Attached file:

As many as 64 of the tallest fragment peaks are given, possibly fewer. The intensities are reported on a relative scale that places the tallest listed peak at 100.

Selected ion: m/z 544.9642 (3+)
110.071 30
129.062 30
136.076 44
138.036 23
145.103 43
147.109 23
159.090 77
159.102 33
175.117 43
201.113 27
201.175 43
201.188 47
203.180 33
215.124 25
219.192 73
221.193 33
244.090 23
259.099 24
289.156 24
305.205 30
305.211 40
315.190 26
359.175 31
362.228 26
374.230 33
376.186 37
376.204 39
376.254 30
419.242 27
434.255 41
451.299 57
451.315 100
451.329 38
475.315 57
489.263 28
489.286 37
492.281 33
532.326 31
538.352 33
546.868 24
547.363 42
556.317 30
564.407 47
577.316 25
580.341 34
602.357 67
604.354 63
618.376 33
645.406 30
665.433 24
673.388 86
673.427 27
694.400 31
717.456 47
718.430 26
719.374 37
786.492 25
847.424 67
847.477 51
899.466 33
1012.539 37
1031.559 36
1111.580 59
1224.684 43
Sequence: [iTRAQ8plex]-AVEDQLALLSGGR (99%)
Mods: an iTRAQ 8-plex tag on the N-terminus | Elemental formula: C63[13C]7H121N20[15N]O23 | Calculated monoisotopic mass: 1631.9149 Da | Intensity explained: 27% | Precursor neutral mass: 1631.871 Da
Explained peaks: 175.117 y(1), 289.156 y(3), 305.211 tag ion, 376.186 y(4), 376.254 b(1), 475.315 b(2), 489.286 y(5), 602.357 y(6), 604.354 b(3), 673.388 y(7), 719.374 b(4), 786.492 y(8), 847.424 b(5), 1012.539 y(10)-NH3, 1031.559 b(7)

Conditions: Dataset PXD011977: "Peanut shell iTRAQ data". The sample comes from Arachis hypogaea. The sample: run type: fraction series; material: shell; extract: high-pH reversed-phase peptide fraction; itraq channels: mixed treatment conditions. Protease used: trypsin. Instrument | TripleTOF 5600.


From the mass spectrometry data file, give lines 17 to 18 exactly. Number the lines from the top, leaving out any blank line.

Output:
219.192 73
221.193 33